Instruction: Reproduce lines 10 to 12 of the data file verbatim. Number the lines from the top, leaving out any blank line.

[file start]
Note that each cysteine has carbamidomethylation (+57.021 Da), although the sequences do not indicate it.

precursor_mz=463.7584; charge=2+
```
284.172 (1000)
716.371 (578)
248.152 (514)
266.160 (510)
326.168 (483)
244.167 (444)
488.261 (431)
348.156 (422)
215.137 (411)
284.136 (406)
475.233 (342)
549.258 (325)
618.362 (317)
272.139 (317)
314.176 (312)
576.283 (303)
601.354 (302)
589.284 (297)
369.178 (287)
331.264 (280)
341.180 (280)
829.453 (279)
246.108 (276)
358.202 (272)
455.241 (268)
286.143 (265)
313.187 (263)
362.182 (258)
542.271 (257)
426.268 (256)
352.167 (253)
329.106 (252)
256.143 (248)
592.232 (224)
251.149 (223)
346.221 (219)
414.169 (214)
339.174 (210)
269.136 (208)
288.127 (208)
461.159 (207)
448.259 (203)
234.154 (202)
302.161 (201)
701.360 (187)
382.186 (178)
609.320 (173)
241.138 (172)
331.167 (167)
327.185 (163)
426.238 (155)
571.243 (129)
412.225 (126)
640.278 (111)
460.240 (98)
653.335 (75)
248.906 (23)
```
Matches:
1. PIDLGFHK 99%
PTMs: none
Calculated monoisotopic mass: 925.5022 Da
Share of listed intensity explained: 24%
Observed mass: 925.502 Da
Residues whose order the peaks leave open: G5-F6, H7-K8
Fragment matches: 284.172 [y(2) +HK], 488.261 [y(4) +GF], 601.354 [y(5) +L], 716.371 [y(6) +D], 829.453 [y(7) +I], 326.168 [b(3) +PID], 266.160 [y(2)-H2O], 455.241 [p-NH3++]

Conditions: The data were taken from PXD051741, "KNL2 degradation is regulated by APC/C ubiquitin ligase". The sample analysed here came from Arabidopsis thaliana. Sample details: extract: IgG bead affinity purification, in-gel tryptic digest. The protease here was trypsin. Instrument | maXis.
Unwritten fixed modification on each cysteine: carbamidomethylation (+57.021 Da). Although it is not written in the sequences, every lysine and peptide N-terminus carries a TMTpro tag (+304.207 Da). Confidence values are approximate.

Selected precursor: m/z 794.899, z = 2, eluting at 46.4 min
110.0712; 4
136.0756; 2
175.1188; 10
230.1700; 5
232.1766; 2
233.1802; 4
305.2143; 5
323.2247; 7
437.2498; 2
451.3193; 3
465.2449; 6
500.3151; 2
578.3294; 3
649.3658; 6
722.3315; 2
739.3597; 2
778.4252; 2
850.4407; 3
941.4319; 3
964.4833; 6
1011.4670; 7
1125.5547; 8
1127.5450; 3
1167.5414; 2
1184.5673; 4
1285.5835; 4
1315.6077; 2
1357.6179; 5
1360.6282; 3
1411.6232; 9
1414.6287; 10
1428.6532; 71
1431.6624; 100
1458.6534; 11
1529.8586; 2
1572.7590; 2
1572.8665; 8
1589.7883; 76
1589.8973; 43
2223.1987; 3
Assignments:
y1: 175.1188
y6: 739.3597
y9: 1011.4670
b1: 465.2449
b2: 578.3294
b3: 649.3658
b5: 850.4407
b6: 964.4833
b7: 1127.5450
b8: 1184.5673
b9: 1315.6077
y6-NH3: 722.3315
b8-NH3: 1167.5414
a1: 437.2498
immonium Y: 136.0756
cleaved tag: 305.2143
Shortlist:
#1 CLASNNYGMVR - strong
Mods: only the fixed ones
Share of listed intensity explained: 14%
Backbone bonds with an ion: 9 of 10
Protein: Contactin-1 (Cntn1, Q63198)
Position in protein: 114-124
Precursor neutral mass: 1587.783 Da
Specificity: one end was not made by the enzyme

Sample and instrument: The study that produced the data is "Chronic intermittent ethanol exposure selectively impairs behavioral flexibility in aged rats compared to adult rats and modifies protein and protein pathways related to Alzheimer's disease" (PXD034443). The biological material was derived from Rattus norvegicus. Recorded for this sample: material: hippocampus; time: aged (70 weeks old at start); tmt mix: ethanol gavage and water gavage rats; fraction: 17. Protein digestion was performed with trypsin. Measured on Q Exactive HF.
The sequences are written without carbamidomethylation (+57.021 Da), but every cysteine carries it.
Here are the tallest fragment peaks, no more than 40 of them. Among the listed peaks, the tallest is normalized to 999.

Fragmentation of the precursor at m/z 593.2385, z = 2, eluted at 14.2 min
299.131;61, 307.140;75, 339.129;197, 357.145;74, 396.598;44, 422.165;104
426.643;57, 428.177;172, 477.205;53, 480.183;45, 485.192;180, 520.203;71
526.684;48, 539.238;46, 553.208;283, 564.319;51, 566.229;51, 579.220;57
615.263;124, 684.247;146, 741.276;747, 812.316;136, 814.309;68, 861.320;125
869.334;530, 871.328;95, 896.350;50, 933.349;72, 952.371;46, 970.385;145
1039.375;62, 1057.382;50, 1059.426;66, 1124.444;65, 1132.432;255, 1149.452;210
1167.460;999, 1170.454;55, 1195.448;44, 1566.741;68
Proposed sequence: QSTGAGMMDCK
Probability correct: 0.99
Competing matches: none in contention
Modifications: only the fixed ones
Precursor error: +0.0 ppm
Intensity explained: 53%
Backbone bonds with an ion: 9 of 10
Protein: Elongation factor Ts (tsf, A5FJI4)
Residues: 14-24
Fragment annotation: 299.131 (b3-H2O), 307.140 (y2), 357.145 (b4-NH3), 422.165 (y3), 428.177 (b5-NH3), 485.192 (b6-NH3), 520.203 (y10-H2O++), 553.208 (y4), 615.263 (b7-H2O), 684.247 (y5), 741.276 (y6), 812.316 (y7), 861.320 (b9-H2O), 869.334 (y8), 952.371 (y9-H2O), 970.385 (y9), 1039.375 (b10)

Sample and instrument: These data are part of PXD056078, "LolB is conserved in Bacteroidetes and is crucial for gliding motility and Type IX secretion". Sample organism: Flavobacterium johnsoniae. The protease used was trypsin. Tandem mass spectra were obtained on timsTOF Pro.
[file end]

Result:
488.261 (431)
348.156 (422)
215.137 (411)